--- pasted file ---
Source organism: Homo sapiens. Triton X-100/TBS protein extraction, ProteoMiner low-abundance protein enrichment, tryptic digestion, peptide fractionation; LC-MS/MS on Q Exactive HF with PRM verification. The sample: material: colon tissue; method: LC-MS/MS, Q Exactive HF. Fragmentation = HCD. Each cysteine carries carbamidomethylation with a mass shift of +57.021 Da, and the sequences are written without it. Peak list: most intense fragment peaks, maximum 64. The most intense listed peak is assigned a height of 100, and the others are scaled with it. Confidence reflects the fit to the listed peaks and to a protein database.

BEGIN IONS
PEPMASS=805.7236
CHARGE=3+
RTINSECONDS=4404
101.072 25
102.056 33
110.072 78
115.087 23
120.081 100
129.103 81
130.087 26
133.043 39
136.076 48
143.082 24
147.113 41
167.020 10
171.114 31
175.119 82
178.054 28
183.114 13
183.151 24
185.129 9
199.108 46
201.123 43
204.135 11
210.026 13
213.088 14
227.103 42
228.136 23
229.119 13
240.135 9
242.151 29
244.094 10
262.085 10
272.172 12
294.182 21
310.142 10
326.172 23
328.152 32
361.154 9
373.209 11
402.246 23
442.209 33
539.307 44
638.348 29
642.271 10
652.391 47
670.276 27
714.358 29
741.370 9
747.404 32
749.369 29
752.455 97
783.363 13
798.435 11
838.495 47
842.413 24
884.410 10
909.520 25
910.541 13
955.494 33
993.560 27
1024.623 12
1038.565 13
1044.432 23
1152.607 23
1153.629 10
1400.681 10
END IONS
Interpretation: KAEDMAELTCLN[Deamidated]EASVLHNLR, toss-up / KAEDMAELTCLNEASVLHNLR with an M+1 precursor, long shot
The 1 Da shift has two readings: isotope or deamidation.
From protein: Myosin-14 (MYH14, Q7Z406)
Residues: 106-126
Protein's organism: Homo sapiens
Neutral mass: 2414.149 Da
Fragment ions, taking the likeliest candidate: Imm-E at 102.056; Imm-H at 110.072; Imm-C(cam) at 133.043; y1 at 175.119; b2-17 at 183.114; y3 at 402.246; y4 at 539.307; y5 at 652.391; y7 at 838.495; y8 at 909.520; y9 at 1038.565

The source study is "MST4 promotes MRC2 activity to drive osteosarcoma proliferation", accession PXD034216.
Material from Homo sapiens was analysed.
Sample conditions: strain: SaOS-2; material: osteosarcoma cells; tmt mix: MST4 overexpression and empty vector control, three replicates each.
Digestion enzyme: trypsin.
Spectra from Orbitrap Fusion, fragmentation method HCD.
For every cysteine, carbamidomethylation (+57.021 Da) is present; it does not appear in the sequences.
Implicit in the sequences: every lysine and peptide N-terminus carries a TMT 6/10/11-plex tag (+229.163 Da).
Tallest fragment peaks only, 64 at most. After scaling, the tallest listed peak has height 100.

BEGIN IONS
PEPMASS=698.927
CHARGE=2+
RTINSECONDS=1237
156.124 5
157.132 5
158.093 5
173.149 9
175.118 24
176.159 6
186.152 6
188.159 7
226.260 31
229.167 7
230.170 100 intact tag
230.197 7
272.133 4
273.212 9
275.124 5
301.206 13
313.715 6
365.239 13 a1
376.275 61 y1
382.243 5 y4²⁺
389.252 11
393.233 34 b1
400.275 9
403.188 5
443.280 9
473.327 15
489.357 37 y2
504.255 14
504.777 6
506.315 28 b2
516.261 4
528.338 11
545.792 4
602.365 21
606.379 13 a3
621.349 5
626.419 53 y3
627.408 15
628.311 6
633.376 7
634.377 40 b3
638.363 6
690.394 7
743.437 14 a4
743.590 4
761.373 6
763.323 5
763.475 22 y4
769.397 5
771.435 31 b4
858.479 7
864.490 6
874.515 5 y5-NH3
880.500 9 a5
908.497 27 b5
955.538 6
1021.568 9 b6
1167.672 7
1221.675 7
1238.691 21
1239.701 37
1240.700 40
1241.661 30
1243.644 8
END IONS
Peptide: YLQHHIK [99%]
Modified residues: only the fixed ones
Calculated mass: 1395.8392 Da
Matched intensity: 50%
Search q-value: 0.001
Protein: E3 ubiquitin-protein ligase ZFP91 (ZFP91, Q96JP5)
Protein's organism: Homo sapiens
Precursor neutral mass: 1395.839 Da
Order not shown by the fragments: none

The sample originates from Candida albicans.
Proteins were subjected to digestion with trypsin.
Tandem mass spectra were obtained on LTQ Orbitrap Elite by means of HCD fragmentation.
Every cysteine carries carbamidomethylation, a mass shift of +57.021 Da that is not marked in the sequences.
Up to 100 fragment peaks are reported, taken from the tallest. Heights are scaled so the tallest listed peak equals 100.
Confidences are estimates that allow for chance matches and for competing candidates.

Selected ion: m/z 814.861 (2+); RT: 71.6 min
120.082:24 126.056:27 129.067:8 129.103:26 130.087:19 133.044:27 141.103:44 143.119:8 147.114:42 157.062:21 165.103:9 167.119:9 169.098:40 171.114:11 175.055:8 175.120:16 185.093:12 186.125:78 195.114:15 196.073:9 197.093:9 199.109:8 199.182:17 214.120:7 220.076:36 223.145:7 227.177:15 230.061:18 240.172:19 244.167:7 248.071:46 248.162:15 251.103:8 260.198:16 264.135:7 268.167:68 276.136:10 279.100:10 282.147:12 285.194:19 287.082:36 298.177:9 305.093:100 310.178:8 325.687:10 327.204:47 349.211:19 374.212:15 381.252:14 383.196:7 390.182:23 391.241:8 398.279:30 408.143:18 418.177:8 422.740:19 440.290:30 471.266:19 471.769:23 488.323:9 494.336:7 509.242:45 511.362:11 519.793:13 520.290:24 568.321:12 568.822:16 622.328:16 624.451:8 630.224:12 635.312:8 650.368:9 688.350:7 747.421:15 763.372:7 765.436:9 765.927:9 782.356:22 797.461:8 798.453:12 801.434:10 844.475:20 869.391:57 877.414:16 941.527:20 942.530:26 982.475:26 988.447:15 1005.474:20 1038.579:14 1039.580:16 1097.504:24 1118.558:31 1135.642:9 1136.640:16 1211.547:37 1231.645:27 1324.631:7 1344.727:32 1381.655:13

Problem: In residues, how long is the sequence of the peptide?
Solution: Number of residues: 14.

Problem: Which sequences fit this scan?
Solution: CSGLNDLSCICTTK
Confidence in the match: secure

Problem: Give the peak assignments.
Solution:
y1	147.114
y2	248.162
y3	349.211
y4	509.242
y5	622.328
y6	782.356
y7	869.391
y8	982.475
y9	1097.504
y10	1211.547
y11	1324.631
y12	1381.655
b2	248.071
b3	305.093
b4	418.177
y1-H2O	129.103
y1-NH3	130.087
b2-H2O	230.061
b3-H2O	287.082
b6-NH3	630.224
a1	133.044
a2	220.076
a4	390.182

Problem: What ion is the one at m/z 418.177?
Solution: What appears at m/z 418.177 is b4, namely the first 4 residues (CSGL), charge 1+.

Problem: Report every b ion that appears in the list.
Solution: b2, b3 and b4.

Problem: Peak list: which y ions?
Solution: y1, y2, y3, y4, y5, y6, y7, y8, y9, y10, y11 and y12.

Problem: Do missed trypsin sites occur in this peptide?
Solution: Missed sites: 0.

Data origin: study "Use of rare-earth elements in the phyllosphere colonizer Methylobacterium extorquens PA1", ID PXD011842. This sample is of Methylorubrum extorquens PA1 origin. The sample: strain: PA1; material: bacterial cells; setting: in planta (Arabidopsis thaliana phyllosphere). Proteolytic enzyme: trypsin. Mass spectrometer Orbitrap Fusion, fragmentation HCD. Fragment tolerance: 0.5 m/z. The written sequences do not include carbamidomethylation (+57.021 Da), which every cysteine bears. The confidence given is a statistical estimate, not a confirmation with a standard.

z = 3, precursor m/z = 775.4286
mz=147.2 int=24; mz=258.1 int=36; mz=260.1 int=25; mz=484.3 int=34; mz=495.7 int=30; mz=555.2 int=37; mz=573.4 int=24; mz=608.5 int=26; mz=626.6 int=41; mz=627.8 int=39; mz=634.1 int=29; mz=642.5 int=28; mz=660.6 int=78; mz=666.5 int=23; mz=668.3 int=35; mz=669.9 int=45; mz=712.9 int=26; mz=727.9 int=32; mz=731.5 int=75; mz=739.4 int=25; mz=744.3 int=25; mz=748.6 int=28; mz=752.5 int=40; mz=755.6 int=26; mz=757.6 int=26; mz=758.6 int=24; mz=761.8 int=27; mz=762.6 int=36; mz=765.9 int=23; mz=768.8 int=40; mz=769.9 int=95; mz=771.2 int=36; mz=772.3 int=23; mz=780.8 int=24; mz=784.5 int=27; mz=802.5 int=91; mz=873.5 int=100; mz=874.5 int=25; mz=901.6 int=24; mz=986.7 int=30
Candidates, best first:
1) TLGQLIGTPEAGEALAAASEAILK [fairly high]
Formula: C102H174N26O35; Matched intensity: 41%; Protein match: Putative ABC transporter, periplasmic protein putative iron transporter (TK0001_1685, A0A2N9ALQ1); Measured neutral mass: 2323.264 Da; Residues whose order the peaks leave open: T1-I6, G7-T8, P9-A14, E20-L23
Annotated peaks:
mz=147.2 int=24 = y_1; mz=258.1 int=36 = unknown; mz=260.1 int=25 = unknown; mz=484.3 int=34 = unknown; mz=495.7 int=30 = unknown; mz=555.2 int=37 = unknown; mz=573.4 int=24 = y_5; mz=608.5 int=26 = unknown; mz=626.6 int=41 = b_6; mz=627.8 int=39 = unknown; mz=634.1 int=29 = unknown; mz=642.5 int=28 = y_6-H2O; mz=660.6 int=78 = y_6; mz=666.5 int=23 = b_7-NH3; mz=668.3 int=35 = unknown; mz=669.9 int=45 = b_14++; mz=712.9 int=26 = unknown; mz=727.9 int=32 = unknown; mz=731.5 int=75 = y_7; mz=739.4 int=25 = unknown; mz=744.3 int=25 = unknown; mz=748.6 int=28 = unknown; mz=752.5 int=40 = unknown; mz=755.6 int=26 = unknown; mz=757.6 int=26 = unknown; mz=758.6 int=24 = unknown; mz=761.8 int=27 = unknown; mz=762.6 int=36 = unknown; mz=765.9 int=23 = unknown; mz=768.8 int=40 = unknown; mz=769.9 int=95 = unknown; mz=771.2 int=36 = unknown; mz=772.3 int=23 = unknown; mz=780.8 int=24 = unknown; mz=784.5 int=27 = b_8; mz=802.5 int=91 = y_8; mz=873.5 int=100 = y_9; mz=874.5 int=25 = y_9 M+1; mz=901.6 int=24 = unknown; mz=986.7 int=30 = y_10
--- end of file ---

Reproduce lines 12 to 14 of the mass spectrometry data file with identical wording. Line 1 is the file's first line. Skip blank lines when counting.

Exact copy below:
130.087 26
133.043 39
136.076 48